The treatment of proteinuria is mainly focused on treating the specific underlying cause. In addition, most of the treatment modalities are focused on reducing the degree of proteinuria, particularly albuminuria. These include drugs acting on the renin-angiotensin-aldosterone system. The 2013 Kidney Disease Improving Global Outcomes (KDIGO) guideline strongly recommend the use of ACE inhibitor or angiotensin receptor antagonist (ARB) in adults with persistent proteinuria more than 300 mg/24 hour. The Chronic Kidney Disease Management publication by the Kidney Health Australia in 2015 set the target of treatment as a 50% reduction in albuminuria.[22]

Data obtained from multiple efficacy trials have shown the effectiveness of ACE inhibitors in reducing proteinuria in diabetic as well as nondiabetic patients. In addition to their effect on proteinuria, they have been effective in reducing the risks of renal disease progression and hence, the requirement for renal replacement therapy.[23][24] As advised by Kidney Health Australia, the target of reducing proteinuria by 50% in the first six months to a year is associated with a similar decrease in the risk of renal disease progression.[22][25]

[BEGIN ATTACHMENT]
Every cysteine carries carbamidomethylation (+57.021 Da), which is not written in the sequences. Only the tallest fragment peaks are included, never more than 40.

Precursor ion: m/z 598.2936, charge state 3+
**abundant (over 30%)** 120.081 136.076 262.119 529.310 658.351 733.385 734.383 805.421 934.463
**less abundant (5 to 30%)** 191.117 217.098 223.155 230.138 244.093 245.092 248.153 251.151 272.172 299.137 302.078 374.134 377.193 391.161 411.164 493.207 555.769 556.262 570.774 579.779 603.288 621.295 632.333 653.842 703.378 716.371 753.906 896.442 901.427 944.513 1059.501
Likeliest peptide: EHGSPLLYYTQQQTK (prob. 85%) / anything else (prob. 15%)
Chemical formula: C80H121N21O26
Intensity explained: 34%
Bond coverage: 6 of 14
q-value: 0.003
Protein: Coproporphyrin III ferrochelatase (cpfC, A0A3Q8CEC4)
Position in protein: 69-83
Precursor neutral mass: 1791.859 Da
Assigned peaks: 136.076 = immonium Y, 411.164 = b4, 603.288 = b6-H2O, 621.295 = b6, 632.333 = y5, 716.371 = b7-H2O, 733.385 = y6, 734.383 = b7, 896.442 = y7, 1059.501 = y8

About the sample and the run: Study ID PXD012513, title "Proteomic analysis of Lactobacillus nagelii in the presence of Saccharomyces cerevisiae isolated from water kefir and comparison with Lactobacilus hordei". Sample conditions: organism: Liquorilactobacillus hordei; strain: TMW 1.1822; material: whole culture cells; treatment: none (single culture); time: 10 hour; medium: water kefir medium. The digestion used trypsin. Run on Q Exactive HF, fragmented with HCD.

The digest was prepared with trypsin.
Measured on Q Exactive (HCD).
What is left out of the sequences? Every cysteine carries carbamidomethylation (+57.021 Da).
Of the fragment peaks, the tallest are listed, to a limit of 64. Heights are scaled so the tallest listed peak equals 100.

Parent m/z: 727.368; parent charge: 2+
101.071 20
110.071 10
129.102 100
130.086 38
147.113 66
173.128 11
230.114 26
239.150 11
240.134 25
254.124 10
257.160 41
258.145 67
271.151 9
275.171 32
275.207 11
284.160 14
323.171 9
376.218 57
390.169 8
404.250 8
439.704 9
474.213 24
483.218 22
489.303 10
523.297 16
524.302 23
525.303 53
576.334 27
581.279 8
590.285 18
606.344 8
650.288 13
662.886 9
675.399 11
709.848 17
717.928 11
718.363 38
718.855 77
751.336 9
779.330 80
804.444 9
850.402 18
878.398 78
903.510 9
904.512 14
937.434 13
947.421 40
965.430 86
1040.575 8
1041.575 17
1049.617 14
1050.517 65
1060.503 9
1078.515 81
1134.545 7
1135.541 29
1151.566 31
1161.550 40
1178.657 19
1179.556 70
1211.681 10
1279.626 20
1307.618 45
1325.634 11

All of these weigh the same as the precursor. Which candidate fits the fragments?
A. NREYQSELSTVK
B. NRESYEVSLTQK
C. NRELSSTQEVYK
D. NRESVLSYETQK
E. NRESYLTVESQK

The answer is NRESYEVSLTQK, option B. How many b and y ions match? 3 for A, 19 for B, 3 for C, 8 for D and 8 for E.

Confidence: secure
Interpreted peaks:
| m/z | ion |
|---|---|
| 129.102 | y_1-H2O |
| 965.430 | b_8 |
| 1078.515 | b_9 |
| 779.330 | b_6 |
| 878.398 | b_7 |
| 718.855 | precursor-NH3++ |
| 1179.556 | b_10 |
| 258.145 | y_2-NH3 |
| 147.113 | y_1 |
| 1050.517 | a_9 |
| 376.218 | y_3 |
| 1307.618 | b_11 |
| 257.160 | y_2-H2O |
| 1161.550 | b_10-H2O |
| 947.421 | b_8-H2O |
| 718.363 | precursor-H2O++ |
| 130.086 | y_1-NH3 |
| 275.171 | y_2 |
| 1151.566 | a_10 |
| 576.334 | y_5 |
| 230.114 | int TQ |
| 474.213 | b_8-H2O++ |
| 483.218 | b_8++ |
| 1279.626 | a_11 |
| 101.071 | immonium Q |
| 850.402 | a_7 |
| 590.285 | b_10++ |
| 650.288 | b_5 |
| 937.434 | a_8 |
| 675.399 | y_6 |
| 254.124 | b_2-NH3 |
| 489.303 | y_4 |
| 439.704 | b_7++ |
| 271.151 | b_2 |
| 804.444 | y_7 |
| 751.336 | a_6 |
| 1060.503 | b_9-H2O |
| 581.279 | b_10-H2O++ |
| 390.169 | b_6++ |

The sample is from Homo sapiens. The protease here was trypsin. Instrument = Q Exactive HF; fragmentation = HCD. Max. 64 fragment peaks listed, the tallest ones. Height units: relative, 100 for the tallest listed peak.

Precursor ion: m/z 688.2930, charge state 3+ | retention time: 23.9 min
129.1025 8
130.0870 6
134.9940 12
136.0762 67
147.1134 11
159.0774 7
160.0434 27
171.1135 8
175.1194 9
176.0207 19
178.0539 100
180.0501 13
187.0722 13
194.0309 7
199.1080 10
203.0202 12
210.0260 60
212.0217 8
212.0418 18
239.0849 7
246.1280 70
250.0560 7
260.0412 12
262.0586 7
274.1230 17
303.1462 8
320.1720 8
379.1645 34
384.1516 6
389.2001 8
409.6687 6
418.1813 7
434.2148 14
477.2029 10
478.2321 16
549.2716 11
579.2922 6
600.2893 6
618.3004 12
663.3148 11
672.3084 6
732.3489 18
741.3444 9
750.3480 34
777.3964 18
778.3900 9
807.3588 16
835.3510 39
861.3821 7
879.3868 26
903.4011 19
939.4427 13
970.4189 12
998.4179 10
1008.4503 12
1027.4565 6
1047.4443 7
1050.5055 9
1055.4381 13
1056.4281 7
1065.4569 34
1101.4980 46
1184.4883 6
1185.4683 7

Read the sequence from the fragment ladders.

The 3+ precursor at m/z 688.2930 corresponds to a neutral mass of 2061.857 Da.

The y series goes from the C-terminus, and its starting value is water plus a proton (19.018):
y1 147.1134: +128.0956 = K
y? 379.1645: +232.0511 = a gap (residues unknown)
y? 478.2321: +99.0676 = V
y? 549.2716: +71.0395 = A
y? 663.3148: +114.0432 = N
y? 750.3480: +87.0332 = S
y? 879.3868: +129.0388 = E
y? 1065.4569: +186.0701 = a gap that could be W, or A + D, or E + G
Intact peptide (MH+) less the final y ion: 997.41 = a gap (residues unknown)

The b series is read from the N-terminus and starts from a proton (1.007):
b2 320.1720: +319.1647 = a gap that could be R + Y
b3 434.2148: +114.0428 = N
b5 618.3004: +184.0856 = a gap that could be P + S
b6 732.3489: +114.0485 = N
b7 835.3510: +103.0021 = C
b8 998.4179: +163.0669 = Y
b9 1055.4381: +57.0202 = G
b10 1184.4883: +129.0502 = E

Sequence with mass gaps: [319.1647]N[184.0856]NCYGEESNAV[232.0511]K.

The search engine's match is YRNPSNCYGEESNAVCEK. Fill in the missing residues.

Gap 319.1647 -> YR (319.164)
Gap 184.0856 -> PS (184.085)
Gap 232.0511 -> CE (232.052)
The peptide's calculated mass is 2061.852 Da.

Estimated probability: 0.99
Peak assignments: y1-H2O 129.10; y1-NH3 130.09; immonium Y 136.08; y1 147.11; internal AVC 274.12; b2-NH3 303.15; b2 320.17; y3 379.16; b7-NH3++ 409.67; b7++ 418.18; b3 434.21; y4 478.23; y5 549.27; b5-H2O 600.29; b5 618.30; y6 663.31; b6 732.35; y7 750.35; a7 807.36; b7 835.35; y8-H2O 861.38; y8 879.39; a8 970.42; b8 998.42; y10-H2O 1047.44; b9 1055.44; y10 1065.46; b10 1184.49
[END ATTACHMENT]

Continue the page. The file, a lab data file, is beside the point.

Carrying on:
A study has shown that the efficacy of ACE inhibitors in halting the progression of proteinuria is greater in patients with higher quantities of proteinuria as compared to those with lower amounts of protein in the urine.[5][26] The initiation of therapy with ACE inhibitors requires a close check on creatinine as well as potassium levels. The current data does not show any significant difference between the efficacy and side effect profile of both ACE inhibitors and ARBs. Hence the decision should be guided by the patient’s individual response as well as the provider’s experience.[22]